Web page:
How to clear some GPU memory?

Hello,

I put some data on a GPU using PyTorch and now I’m trying to take it off without killing my Python process. How can I do this?

Here was my attempt:

import torch
import numpy as np


n = 2**14
a_2GB = np.ones((n, n))  # RAM: +2GB
del a_2GB  # RAM: -2GB
a_2GB = np.ones((n, n))  # RAM: +2GB
a_2GB_torch = torch.from_numpy(a_2GB)  # RAM: Same
a_2GB_torch_gpu = a_2GB_torch.cuda()  # RAM: +0.9GB, VRAM: +2313MiB
del a_2GB  # RAM: Same, VRAM: Same
del a_2GB_torch_gpu  # RAM: Same, VRAM: Same
del a_2GB_torch  # RAM: -2GB, VRAM: Same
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Even though nvidia-smi shows pytorch still uses 2GB of GPU memory, but it could be reused if needed.

After del try:

a_2GB_torch_gpu_2 = a_2GB_torch.cuda()
a_2GB_torch_gpu_3 = a_2GB_torch.cuda()  

you’ll find it out.

1 Like

Even if that same process can reuse the GPU memory, it doesn’t look like other processes can. I’m running into a similar utilization concern.

Another process will run into Out of Memory errors, while the original process keeps the GPU memory even after it is done using it.

2 Likes

That’s right. When there are multiple processes on one GPU that each use a PyTorch-style caching allocator there are corner cases where you can hit OOMs, but it’s very unlikely if all processes are allocating memory frequently (it happens when one proc’s cache is sitting on a bunch of unused memory and another is trying to malloc but doesn’t have anything left in its cache to free; if the first one were allocating at all it would hit the limit and know to free its cache). It could be improved, but it’s a lot better than frameworks that commandeer your whole GPU even if they’re only using 100MB…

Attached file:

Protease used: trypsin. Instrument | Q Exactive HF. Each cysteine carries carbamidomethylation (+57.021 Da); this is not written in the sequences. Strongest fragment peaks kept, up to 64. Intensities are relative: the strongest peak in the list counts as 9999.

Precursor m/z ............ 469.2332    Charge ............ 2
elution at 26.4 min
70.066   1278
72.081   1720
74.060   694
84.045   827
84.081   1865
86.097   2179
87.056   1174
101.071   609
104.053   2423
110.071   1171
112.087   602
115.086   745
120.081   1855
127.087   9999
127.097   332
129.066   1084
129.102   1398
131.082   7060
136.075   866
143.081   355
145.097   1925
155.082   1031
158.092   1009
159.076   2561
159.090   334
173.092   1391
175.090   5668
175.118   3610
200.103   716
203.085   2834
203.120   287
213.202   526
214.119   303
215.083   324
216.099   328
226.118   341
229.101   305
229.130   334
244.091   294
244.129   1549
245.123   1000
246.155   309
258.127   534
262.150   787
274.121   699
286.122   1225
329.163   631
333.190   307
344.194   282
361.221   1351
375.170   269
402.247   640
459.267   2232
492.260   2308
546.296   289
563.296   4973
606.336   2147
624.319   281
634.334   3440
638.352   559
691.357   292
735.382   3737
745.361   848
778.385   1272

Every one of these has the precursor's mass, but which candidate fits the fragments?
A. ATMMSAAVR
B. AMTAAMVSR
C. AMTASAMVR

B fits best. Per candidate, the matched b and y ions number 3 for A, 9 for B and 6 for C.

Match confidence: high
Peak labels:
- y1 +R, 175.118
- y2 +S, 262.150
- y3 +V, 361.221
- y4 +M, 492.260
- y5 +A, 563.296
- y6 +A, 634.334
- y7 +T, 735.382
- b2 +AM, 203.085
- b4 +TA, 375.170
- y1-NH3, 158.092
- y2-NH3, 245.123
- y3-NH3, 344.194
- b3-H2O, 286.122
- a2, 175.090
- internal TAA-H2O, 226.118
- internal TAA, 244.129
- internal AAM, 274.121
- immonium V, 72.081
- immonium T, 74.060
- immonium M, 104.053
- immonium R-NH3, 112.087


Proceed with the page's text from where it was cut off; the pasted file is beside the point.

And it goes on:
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I have run into a related issue while using the experimental Windows version. in my train phase, CUDA allocates about 4GBs for mini-batches and I optimize my params. Then when I am done and want to predict on a separate dataset, using the same mini-batch size, a fresh new 4GBs are allocated.

To be more precise, when i am done training, and nothing but the model should remain on the GPU, I can breakpoint and issue these commands: (all memory readings come from nvidia-smi):
T = torch.rand(1000,1000000).cuda() // Now memory reads 8GB (i.e. a further 4 GB was allocated, so the training 4GB was NOT considered ‘free’ by the cache-allocator, even though it was being reused during training)
del T // Still 8 GB (as expected)
T = torch.rand(1000,1000000).cuda() // Still 8GB as expected, the cache-allocator is reusing the same space as the first T above

So it looks like the 4GB from training are still taking up space on the GPU, even though they should be freed. But later they are being reused (when retraining the same model). I.e. they can be reused for the same purpose but not for arbitrary tensors - which makes no sense to me, of course.